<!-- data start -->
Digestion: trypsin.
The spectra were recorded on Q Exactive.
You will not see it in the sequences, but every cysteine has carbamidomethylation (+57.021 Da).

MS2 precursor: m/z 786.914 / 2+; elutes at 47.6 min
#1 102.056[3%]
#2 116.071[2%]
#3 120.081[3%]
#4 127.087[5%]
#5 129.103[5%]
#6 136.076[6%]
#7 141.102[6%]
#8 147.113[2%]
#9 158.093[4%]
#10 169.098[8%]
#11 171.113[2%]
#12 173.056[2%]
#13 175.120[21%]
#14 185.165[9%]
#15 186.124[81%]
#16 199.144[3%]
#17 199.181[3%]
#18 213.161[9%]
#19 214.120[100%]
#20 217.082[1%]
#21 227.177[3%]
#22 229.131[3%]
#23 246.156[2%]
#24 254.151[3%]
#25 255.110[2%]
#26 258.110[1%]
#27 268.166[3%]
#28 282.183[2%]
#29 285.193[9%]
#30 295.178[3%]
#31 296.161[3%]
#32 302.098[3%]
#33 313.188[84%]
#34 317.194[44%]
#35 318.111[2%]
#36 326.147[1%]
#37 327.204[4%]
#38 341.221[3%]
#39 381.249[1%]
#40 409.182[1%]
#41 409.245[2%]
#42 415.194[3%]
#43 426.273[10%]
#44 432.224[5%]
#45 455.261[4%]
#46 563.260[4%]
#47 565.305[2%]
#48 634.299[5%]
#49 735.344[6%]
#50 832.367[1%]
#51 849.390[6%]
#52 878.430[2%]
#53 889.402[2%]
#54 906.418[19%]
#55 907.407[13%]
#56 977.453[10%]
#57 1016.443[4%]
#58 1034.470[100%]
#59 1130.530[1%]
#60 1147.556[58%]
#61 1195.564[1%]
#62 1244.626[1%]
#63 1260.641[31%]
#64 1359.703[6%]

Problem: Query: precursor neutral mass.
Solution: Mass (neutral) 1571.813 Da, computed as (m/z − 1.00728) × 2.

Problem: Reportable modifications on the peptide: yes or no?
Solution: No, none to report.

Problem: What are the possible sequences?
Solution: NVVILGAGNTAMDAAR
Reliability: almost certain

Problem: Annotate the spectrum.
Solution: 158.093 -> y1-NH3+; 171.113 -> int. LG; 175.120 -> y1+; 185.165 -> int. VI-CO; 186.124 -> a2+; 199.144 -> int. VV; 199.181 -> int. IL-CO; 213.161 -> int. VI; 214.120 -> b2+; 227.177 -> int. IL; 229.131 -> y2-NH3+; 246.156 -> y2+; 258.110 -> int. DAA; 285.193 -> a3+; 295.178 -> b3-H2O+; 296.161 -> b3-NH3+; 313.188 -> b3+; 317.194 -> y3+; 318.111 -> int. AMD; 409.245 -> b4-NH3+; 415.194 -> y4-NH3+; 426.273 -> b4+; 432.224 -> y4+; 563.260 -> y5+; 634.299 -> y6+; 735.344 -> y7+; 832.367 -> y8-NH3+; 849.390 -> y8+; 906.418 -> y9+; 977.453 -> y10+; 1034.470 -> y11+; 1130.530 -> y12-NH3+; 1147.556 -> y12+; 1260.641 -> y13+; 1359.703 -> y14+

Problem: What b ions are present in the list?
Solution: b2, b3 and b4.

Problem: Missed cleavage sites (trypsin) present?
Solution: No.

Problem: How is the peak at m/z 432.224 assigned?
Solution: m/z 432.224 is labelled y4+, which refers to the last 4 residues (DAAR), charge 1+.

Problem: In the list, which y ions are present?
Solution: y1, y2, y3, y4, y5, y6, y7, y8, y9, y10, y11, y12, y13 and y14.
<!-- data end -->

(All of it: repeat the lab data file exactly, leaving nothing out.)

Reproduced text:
Digestion: trypsin.
The spectra were recorded on Q Exactive.
You will not see it in the sequences, but every cysteine has carbamidomethylation (+57.021 Da).

MS2 precursor: m/z 786.914 / 2+; elutes at 47.6 min
#1 102.056[3%]
#2 116.071[2%]
#3 120.081[3%]
#4 127.087[5%]
#5 129.103[5%]
#6 136.076[6%]
#7 141.102[6%]
#8 147.113[2%]
#9 158.093[4%]
#10 169.098[8%]
#11 171.113[2%]
#12 173.056[2%]
#13 175.120[21%]
#14 185.165[9%]
#15 186.124[81%]
#16 199.144[3%]
#17 199.181[3%]
#18 213.161[9%]
#19 214.120[100%]
#20 217.082[1%]
#21 227.177[3%]
#22 229.131[3%]
#23 246.156[2%]
#24 254.151[3%]
#25 255.110[2%]
#26 258.110[1%]
#27 268.166[3%]
#28 282.183[2%]
#29 285.193[9%]
#30 295.178[3%]
#31 296.161[3%]
#32 302.098[3%]
#33 313.188[84%]
#34 317.194[44%]
#35 318.111[2%]
#36 326.147[1%]
#37 327.204[4%]
#38 341.221[3%]
#39 381.249[1%]
#40 409.182[1%]
#41 409.245[2%]
#42 415.194[3%]
#43 426.273[10%]
#44 432.224[5%]
#45 455.261[4%]
#46 563.260[4%]
#47 565.305[2%]
#48 634.299[5%]
#49 735.344[6%]
#50 832.367[1%]
#51 849.390[6%]
#52 878.430[2%]
#53 889.402[2%]
#54 906.418[19%]
#55 907.407[13%]
#56 977.453[10%]
#57 1016.443[4%]
#58 1034.470[100%]
#59 1130.530[1%]
#60 1147.556[58%]
#61 1195.564[1%]
#62 1244.626[1%]
#63 1260.641[31%]
#64 1359.703[6%]

Problem: Query: precursor neutral mass.
Solution: Mass (neutral) 1571.813 Da, computed as (m/z − 1.00728) × 2.

Problem: Reportable modifications on the peptide: yes or no?
Solution: No, none to report.

Problem: What are the possible sequences?
Solution: NVVILGAGNTAMDAAR
Reliability: almost certain

Problem: Annotate the spectrum.
Solution: 158.093 -> y1-NH3+; 171.113 -> int. LG; 175.120 -> y1+; 185.165 -> int. VI-CO; 186.124 -> a2+; 199.144 -> int. VV; 199.181 -> int. IL-CO; 213.161 -> int. VI; 214.120 -> b2+; 227.177 -> int. IL; 229.131 -> y2-NH3+; 246.156 -> y2+; 258.110 -> int. DAA; 285.193 -> a3+; 295.178 -> b3-H2O+; 296.161 -> b3-NH3+; 313.188 -> b3+; 317.194 -> y3+; 318.111 -> int. AMD; 409.245 -> b4-NH3+; 415.194 -> y4-NH3+; 426.273 -> b4+; 432.224 -> y4+; 563.260 -> y5+; 634.299 -> y6+; 735.344 -> y7+; 832.367 -> y8-NH3+; 849.390 -> y8+; 906.418 -> y9+; 977.453 -> y10+; 1034.470 -> y11+; 1130.530 -> y12-NH3+; 1147.556 -> y12+; 1260.641 -> y13+; 1359.703 -> y14+

Problem: What b ions are present in the list?
Solution: b2, b3 and b4.

Problem: Missed cleavage sites (trypsin) present?
Solution: No.

Problem: How is the peak at m/z 432.224 assigned?
Solution: m/z 432.224 is labelled y4+, which refers to the last 4 residues (DAAR), charge 1+.

Problem: In the list, which y ions are present?
Solution: y1, y2, y3, y4, y5, y6, y7, y8, y9, y10, y11, y12, y13 and y14.